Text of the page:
Could a Hijack by the Unions Save Labour?

After the 42-day detention bill passed, I resigned my membership of the Labour party. At the time I felt disgusted at what the party that I grew up supporting had become, I honestly could not see myself supporting Labour ever again. A month later, the anger has cooled, but I still cannot support Labour until they change direction. The Guardian today reported that the unions, which now contribute around 80-95% of Labour's funding, have given a list of demands to senior party figures. For those of us who want our party back, is this not good news?

Since Gordon Brown's approval ratings dived, this government has been obsessed with running in a popularity contest with Conservatives. They've tried everything to get the public to agree with them, whether it be 42-days, tax screw-ups or begging dictators to pump more oil. The funding crisis that Labour sees itself in could herald change. It is an undeniable fact that Labour would go into bankruptcy or administration if the unions pulled funding. This gives them enormous influence over the party and, while organisations having influence over political parties is usually a bad thing, this could be just what Labour needs restore its fortunes.

According to the Guardian, the unions proposals include "scrapping NHS prescription charges, bringing all hospital cleaning back in-house, legal changes that would to allow councils to negotiate procurement contracts that include fair employment clauses, the right to five days a year paid educational leave for all workers, free school meals for all children in primary schools, and mandatory time off to retrain and all firms bidding to run public services to be required to give guaranteed apprenticeship numbers". Proposals like this are exactly what is needed to bring back supporters, members and voters to the Labour party.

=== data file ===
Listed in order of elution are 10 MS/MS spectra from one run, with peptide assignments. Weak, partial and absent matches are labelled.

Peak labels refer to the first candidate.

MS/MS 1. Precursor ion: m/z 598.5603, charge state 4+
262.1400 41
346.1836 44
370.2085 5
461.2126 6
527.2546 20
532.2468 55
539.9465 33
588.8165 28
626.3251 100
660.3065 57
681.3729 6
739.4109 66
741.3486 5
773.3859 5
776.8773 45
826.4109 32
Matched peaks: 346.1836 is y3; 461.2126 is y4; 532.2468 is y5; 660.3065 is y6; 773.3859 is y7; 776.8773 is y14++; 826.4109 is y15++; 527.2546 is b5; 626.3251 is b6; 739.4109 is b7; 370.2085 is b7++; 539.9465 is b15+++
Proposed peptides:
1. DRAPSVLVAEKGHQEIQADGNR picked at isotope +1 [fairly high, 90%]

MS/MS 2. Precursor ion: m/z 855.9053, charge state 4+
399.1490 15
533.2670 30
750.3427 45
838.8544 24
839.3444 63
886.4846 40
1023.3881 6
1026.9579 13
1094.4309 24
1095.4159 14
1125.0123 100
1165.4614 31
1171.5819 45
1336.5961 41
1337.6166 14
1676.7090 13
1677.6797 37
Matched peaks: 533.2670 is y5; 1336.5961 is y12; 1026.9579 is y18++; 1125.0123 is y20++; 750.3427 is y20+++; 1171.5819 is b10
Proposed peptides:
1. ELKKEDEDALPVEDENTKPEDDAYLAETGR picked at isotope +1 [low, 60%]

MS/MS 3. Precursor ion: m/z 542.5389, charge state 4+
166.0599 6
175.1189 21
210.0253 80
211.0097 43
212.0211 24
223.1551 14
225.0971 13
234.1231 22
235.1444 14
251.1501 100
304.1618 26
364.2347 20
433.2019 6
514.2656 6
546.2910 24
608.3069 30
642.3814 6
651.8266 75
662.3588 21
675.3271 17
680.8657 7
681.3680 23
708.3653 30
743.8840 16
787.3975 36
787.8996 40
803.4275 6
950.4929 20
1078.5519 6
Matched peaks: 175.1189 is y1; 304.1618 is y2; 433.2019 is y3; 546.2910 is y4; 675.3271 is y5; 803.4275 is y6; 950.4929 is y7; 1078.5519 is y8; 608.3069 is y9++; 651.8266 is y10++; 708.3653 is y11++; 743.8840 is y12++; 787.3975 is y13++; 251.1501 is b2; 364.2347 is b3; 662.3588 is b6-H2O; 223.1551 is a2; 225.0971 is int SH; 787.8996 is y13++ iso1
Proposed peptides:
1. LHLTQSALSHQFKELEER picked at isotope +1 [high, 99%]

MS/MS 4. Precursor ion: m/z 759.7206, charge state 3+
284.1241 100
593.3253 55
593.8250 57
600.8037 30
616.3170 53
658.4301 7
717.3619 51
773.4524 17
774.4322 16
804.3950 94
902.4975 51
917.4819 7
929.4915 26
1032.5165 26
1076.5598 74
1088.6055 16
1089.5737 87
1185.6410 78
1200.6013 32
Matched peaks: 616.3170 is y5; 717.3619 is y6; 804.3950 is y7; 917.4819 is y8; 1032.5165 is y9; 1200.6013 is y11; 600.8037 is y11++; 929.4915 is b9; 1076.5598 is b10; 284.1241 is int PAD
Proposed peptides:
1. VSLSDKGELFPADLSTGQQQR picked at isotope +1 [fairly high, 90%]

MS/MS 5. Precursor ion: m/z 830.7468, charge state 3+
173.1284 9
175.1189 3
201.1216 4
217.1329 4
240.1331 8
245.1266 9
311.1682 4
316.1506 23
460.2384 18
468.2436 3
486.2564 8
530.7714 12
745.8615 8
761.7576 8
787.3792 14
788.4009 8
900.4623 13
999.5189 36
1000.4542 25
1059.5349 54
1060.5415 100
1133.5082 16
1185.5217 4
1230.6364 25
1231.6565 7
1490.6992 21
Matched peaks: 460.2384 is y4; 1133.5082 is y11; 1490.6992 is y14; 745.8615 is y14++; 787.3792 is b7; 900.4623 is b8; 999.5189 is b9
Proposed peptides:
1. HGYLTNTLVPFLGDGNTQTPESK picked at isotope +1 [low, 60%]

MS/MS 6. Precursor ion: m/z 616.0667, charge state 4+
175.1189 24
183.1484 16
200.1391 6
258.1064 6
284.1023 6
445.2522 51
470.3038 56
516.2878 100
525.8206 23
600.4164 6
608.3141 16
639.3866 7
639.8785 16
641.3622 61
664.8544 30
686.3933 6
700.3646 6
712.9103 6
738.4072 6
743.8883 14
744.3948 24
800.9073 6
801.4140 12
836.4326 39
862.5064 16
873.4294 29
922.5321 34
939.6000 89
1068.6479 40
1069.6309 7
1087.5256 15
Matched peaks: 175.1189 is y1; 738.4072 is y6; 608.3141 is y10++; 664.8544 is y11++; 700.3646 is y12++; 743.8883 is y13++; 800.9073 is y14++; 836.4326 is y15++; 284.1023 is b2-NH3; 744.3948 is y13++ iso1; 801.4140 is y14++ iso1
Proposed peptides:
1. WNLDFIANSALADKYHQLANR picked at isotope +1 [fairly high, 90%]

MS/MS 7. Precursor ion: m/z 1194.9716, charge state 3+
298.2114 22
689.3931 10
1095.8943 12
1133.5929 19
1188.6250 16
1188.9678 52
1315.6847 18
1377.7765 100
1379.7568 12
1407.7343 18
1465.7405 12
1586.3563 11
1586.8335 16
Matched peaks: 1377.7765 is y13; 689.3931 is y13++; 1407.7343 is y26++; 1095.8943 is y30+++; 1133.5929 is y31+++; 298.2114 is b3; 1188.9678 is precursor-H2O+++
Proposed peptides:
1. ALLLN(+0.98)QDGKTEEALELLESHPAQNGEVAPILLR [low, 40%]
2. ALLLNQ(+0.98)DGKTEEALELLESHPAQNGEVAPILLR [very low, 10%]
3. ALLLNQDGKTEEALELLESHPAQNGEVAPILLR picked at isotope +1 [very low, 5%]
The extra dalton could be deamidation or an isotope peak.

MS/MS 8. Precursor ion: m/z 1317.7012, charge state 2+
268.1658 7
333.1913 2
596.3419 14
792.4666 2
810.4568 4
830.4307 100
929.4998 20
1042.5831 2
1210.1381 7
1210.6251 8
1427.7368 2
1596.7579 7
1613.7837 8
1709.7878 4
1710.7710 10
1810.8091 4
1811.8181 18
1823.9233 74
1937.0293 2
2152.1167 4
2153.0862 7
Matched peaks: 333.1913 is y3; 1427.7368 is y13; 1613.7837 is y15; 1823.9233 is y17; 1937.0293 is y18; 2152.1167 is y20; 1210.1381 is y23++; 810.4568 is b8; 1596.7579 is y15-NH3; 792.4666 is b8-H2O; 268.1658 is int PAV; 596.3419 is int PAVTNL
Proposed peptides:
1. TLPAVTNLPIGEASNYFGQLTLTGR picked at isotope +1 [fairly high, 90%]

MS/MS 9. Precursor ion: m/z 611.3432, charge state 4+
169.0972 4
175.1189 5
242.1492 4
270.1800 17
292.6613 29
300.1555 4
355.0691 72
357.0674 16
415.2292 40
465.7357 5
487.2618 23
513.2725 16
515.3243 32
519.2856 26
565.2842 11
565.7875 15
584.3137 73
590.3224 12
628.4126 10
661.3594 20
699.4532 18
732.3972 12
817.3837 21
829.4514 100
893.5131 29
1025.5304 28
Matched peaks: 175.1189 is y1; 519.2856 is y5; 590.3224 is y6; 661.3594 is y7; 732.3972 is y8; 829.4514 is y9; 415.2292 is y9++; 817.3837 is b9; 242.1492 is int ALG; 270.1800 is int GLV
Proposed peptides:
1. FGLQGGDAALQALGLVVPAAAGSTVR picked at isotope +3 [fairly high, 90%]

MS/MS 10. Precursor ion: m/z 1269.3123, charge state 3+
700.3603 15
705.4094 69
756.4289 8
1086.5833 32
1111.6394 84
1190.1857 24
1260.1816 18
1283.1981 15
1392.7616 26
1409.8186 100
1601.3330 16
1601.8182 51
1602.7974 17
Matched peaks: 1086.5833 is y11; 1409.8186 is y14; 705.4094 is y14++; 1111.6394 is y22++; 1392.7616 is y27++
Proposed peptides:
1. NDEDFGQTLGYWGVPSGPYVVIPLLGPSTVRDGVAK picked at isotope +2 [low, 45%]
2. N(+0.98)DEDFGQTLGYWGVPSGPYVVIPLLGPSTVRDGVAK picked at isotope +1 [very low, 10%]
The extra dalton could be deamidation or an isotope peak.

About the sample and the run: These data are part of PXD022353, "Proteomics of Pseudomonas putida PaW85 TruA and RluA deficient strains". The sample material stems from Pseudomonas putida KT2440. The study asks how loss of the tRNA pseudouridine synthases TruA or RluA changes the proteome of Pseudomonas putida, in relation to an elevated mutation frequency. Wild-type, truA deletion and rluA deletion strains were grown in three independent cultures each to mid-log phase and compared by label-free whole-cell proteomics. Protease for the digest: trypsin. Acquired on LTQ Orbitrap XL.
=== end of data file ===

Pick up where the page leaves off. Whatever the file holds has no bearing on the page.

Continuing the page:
The Conservatives repeatedly try to insinuate that the unions have de-facto control of government policy. While this is far from true, the reason they are spinning this line is because they are well aware that firm policy commitments like the ones listed above are far more attractive to both working and middle-class voters than BS about a 'broken society' but no clear plan about how to 'fix' it. The Conservatives biggest weakness could just be their lack of policy. Attacks about union influence can be easily countered by pointing out that the Conservatives rely not on democratically elected workers groups for funding, but instead on big (often, polluting) business and shady multi-millionaires and billionaires who pay little, if any, tax.

The Conservatives website has not one clear policy about anything, yes it has lovely rhetoric about a moral society with lots of nice values, but no plan how to get there. The demands that the unions are pushing may be expensive, may be opposed by business leaders, but they are undoubtably very good for society. More than that, allowing five days a year paid education leave may seem like not much to most people, but they could be extremely beneficial to the pooreest members of society. A single mother who works five or six days a week to put food on the table for her children can't afford to take time off to get a qualification that would enable her to get a promotion or a better paying job. This scheme, would enable her to get a qualification without losing money.

For too long those living in poverty have been forgotten by society at large, the new power bestowed in the unions could reverse that.

While I was writing this article, the BBC revealed that they had obtained a leaked copy of a new government plan for welfare reform. I don't yet know the detail of it, but from the outline, it would appear that Gordon continues to pander to Paul Dacre rather than those who are fighting in vain for him and his party, such as Polly Toynbee.

If Labour continues on the current path instead of bowing to the unions demands, it needs to be given an ultimatum, get left or get lost. The unions have the power to bankrupt Labour and several government ministers (including the PM) along with it, if Labour continues on the path to the right, they should use it. Better loose power for 5 years than a decade and a half.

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